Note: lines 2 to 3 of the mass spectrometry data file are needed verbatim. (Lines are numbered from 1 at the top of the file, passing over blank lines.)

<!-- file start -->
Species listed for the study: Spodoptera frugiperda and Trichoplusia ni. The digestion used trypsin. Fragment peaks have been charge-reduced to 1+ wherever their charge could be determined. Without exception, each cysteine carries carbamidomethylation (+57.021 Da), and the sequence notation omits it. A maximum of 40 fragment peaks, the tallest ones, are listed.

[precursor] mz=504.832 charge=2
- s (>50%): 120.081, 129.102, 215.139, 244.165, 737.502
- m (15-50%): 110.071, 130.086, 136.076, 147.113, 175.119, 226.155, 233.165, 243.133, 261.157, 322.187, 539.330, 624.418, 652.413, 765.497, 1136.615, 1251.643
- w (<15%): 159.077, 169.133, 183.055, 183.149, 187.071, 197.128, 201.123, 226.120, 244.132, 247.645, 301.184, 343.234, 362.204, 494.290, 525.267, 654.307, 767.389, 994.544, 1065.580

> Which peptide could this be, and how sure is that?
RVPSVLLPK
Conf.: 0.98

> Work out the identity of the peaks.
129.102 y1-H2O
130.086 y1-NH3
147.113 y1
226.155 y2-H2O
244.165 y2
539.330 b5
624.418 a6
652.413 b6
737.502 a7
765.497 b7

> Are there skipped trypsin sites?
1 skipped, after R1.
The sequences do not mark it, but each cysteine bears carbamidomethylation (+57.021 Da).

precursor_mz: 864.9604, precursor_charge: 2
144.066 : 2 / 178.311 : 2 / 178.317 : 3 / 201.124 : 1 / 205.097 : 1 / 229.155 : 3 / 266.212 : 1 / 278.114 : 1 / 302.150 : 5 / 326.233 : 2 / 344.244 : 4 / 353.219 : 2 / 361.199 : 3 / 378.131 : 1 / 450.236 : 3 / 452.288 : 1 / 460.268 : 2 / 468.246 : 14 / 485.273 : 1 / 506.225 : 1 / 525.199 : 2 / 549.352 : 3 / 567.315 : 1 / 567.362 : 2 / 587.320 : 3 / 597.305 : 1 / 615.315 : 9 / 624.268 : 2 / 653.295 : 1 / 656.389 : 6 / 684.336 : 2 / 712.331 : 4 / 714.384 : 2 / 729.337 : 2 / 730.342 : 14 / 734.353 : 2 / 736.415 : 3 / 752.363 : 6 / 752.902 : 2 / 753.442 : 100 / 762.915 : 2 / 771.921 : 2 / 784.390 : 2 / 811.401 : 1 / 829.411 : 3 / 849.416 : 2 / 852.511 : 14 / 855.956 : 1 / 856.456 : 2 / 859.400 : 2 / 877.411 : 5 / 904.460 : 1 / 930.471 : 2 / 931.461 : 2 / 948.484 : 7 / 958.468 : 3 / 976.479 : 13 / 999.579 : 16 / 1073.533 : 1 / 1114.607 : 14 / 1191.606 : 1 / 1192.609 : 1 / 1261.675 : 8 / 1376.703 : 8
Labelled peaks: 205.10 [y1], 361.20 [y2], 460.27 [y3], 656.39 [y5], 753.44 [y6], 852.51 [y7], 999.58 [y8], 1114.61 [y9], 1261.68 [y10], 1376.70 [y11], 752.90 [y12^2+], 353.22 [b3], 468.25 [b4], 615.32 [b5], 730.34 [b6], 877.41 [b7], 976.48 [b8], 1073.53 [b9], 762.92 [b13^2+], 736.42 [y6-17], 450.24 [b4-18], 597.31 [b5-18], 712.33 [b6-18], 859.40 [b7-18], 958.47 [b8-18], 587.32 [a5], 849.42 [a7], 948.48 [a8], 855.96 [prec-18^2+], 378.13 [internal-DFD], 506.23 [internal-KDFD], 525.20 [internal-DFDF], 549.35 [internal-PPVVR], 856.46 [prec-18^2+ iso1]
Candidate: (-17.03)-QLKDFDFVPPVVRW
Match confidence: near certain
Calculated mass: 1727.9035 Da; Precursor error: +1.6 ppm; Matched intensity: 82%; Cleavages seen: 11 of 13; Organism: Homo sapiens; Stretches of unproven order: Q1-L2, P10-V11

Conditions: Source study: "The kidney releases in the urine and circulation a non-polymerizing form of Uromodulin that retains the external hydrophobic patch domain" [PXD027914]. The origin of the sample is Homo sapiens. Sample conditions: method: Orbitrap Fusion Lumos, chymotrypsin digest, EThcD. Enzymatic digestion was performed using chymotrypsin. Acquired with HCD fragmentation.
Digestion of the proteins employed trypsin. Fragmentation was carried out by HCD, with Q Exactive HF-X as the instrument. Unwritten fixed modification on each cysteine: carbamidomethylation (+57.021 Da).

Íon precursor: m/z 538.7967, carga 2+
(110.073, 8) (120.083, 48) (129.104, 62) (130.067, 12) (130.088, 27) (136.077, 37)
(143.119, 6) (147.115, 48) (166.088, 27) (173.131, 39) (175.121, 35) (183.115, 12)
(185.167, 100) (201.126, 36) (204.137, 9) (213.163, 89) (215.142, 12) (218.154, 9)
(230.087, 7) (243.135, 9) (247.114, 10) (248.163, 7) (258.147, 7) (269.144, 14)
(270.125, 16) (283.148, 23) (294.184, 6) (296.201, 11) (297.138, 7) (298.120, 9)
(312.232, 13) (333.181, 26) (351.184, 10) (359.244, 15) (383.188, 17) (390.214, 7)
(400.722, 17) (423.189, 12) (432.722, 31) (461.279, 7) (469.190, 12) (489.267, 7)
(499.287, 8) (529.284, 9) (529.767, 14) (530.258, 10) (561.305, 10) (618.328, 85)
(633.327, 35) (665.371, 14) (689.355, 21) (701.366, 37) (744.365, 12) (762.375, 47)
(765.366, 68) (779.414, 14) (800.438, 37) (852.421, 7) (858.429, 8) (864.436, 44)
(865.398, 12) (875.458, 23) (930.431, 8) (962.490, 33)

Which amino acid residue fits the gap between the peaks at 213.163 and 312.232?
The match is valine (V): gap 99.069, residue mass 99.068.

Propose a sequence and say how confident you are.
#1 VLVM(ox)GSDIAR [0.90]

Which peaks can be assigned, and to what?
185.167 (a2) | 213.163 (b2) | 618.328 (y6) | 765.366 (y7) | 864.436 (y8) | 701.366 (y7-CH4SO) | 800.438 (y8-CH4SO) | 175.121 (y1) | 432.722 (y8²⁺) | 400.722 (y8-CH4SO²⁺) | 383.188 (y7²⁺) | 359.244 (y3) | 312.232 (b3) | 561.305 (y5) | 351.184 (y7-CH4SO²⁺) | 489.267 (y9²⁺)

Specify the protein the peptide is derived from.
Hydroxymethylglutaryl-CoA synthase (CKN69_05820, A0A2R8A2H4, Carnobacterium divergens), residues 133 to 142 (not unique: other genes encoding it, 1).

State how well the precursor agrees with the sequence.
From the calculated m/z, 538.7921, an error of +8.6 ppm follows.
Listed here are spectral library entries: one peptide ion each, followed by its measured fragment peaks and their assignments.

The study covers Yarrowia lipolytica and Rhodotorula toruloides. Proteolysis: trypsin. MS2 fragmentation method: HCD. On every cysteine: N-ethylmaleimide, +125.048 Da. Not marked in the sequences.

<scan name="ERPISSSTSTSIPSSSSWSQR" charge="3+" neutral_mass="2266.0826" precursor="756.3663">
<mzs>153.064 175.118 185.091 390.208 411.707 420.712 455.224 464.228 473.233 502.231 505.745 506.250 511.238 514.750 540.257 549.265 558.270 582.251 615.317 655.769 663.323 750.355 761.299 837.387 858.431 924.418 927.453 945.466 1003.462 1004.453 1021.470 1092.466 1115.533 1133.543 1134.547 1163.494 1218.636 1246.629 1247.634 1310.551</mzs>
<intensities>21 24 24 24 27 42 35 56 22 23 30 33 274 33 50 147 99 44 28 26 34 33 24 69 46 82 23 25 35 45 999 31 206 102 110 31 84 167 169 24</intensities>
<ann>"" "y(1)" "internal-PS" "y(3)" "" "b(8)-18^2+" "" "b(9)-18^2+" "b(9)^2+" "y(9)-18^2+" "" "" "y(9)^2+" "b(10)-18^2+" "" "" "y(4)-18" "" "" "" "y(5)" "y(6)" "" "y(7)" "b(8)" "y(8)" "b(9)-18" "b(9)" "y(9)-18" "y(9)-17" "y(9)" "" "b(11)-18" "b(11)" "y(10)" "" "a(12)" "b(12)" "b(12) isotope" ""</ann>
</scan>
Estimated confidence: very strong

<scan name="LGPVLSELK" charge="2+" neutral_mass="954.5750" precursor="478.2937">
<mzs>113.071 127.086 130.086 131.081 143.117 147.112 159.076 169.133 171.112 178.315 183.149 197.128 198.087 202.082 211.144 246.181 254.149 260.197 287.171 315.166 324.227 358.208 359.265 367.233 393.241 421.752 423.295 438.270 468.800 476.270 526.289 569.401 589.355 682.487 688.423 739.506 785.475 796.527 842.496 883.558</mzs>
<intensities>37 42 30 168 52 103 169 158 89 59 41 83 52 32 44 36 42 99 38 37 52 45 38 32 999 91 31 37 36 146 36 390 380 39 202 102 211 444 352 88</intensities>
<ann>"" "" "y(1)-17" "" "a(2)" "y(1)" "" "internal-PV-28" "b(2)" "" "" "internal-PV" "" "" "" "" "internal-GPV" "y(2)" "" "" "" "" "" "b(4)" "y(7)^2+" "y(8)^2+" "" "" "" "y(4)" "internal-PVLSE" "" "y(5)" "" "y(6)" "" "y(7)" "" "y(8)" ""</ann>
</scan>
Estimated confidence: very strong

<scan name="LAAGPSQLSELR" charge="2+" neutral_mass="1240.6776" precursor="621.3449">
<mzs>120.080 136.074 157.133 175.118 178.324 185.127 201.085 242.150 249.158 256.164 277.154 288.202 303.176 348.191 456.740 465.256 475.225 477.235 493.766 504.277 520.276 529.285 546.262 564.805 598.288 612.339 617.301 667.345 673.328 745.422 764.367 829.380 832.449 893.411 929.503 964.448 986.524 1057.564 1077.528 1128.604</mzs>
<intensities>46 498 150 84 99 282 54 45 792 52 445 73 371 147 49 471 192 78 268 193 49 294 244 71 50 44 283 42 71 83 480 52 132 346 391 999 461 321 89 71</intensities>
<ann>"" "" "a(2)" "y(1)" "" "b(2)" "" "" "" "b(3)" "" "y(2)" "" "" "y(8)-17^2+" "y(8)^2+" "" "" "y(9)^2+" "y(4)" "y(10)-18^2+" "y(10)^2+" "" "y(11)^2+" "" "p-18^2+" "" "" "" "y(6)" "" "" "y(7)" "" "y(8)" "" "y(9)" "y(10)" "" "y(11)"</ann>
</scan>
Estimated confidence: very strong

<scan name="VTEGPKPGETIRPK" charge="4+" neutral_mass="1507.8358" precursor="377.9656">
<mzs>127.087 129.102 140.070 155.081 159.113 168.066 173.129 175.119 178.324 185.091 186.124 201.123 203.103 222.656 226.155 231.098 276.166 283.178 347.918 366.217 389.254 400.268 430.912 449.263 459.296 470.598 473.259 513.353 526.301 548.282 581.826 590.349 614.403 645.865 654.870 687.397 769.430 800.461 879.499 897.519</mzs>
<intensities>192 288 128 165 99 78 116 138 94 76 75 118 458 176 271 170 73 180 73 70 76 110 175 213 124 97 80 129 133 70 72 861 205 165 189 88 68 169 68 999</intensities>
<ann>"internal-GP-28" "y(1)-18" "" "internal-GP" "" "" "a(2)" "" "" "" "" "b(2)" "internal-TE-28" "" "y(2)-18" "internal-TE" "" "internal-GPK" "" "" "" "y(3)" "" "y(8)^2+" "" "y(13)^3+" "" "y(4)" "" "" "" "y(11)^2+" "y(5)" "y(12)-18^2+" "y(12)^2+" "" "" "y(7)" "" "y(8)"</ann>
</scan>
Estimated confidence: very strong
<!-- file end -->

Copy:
[precursor] mz=504.832 charge=2
- s (>50%): 120.081, 129.102, 215.139, 244.165, 737.502